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Can weather presenters be climate saviours?

  • 16 August 2019


After warmer waters bleached the Great Barrier Reef in 2016, two well-known Australians went snorkelling to see the corals for themselves, and they published Facebook posts about it. Scientist Tim Flannery emerged from the ocean off Port Douglas and told the camera he'd seen 'complete devastation'. Pauline Hanson, snorkelling off Great Keppel Island much further south, told her audience 'the Great Barrier Reef is alive and well'.

The media quickly pointed out that Hanson had visited a part of the reef 1000 km south of where the bleaching had actually occurred, but never mind the small details. Her Facebook fans weren't told that.

I make this comparison not to imply these two views have equal worth (Hanson was wrong, and climate deniers like her are a tiny minority anyway) but to show how social media amplifies our human tendency to congregate in like-minded tribes, and to see only what we want to see.

In psychology this is known as 'confirmation bias', and platforms like Facebook and Twitter are structured to reinforce it. The audience is self-selecting — you generally choose to follow a public figure because you agree with them — and your friends are usually people who share similar opinions and political views.

So it's no surprise that a 2018 review of communicating climate change on social media found that people gravitate into silos with 'a high degree of polarisation'. Rather than breaking down barriers between groups, social media exacerbates divides in the community.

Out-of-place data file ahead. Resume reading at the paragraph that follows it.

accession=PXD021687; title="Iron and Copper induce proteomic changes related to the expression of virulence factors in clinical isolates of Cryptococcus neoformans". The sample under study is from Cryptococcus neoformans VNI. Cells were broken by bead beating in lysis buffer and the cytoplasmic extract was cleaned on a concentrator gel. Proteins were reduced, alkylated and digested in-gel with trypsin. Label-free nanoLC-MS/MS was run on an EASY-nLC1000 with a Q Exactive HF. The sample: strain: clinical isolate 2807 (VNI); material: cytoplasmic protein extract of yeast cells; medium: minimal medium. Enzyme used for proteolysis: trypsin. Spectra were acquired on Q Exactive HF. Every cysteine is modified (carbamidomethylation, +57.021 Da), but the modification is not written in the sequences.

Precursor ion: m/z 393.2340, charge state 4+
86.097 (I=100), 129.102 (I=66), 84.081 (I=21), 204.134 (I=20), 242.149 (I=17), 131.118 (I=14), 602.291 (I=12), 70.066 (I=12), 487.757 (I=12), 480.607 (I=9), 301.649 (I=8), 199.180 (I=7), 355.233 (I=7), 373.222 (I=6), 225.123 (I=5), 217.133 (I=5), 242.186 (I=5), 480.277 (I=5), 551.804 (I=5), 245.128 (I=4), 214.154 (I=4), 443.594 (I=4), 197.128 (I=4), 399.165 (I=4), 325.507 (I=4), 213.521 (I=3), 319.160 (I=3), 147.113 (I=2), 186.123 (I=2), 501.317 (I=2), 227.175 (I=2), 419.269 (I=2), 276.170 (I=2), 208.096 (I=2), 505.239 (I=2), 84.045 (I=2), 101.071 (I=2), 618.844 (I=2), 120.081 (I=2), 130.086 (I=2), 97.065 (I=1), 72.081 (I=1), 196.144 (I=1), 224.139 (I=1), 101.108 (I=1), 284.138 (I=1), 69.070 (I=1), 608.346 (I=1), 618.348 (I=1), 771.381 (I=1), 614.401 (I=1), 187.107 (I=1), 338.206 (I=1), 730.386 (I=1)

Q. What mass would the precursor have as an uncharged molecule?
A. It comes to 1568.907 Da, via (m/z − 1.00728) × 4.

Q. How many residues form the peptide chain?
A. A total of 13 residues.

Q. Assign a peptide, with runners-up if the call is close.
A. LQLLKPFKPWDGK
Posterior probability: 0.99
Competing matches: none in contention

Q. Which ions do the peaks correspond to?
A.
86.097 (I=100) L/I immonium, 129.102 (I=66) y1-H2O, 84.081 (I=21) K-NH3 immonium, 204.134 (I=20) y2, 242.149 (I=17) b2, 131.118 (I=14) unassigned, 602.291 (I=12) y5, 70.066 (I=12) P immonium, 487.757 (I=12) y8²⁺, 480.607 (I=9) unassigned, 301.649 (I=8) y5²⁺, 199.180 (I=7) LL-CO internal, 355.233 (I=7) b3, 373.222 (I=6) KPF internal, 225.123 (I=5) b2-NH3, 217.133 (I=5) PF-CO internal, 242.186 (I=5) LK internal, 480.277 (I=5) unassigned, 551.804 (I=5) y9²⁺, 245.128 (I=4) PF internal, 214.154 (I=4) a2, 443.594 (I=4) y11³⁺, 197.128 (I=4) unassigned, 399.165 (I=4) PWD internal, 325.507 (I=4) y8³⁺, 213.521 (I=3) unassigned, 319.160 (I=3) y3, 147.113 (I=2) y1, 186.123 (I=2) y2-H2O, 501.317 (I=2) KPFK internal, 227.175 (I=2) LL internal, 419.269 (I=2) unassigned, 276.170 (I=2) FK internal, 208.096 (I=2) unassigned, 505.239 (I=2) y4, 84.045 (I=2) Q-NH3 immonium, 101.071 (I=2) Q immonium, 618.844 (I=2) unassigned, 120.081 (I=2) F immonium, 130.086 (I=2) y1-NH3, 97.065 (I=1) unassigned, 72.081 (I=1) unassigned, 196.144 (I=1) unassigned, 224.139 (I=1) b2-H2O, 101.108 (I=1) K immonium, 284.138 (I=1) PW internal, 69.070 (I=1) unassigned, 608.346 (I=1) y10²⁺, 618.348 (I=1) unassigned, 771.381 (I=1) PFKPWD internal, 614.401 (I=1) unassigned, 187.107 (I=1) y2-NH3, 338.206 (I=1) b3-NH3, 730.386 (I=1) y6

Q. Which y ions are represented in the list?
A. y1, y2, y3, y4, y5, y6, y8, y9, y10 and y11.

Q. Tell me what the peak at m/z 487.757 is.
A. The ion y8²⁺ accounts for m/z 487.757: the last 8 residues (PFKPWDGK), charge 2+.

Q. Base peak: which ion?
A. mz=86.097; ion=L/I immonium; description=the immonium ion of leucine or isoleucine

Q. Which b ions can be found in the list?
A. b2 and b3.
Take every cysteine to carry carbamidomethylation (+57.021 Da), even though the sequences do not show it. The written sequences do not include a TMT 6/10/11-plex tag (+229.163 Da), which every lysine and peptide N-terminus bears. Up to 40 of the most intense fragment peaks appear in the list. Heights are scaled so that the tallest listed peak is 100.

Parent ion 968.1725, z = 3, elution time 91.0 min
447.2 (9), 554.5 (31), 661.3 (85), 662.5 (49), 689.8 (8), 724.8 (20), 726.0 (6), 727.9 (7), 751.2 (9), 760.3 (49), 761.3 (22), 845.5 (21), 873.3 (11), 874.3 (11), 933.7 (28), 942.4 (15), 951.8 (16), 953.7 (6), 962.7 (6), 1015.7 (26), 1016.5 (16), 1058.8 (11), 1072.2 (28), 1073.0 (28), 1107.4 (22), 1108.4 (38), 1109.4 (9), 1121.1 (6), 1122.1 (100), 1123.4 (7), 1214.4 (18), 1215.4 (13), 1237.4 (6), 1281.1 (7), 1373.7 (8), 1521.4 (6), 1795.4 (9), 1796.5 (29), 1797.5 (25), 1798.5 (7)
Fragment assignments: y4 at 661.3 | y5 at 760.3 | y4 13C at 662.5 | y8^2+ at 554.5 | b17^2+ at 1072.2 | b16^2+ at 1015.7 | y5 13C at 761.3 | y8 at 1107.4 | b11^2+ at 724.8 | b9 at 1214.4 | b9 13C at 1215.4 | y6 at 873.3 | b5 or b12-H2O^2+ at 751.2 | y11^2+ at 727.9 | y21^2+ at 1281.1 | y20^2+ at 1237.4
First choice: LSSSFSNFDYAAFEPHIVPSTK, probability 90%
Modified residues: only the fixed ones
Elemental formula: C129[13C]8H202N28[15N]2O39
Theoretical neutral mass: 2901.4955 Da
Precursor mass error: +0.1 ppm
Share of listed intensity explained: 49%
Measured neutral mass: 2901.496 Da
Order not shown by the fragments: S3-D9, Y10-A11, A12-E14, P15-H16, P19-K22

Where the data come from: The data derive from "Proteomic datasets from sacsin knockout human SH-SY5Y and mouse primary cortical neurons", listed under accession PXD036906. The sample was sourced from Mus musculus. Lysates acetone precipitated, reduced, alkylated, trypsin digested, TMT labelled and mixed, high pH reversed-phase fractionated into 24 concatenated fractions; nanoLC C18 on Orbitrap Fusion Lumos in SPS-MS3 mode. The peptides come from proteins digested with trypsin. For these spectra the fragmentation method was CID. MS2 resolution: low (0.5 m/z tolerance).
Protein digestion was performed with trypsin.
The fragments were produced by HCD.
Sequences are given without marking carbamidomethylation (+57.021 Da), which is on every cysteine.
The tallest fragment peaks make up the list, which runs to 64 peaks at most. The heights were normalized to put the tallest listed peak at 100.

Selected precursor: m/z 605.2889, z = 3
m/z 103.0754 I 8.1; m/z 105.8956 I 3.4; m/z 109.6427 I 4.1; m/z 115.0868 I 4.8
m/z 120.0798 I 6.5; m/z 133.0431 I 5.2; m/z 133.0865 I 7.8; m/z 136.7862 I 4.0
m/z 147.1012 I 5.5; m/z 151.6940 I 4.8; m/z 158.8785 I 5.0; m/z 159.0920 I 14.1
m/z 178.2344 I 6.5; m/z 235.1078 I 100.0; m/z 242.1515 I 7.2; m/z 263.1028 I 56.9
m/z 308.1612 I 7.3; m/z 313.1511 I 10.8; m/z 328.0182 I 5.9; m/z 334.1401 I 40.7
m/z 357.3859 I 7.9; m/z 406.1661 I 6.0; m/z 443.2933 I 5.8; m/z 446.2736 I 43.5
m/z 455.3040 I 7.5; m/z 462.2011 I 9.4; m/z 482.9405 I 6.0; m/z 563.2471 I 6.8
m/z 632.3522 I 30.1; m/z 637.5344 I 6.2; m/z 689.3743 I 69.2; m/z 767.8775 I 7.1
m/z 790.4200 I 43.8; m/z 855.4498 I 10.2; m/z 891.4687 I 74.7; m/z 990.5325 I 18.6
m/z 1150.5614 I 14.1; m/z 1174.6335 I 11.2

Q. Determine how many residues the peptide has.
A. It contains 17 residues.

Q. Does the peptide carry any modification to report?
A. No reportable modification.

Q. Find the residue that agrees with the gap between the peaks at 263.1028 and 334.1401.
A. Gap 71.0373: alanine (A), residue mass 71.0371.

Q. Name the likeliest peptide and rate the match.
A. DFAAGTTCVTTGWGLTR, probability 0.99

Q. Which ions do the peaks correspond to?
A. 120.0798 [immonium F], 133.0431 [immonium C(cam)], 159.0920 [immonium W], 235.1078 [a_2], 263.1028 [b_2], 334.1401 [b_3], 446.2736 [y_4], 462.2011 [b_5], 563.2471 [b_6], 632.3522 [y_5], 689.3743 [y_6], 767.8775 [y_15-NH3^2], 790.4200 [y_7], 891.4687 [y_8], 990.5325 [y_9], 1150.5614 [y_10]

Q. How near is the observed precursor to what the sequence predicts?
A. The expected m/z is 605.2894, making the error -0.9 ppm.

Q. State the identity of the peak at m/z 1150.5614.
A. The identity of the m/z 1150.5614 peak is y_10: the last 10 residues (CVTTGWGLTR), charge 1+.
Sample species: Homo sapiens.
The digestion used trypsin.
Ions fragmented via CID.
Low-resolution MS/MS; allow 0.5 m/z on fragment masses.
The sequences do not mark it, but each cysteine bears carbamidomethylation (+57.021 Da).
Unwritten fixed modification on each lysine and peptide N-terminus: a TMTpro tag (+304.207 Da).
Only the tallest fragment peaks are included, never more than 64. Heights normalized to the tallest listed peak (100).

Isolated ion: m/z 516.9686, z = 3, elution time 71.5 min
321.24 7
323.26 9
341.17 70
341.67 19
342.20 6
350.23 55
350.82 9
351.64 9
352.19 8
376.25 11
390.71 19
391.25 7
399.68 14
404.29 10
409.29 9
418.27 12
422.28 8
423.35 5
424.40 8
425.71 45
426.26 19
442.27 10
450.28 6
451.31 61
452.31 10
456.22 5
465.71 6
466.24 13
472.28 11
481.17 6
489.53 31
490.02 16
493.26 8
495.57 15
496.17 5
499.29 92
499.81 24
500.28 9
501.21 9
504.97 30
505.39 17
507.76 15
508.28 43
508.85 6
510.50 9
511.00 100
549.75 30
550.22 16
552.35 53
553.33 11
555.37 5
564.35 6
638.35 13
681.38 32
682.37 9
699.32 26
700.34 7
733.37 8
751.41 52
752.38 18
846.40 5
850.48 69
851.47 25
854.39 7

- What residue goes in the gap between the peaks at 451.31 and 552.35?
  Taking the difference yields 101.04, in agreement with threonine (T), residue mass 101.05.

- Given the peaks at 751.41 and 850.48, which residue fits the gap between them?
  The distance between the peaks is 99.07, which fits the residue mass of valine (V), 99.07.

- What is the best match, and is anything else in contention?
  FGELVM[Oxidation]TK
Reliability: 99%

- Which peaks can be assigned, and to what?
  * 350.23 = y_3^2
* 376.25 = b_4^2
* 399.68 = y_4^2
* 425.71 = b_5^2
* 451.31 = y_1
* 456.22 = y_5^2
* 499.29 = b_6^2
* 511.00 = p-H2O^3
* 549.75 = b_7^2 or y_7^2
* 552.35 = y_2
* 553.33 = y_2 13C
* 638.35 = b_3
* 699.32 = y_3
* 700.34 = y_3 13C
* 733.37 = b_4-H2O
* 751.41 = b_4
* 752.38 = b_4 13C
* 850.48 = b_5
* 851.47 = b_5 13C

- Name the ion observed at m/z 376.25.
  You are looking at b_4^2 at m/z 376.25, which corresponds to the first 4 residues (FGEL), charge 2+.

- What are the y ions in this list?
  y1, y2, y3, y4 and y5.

A few years ago I believed seeing impacts of climate change around us would overcome this 'filter bubble' effect. Is your political identity really more important than the fact it's 48 degrees outside or your region is running out of water? I thought directly experiencing the consequences — like longer, hotter heatwaves in summer — would cut through any political polarisation.

I thought the polarisation existed partly because climate change was still an abstract concept. If you wanted to disagree, then it was easy to cherry pick the temperature data or find a statistic that reinforced your denial. It was harder to pretend bushfires weren't happening in winter.


"She doesn't even mention climate change. She just explains the trend in simple language — no fuss, no sly digs at Scott Morrison holding a lump of coal in Parliament — and then she moves on."


Now I'm not so sure. The reef bleaching example shows it's possible for someone like Pauline Hanson to cherry-pick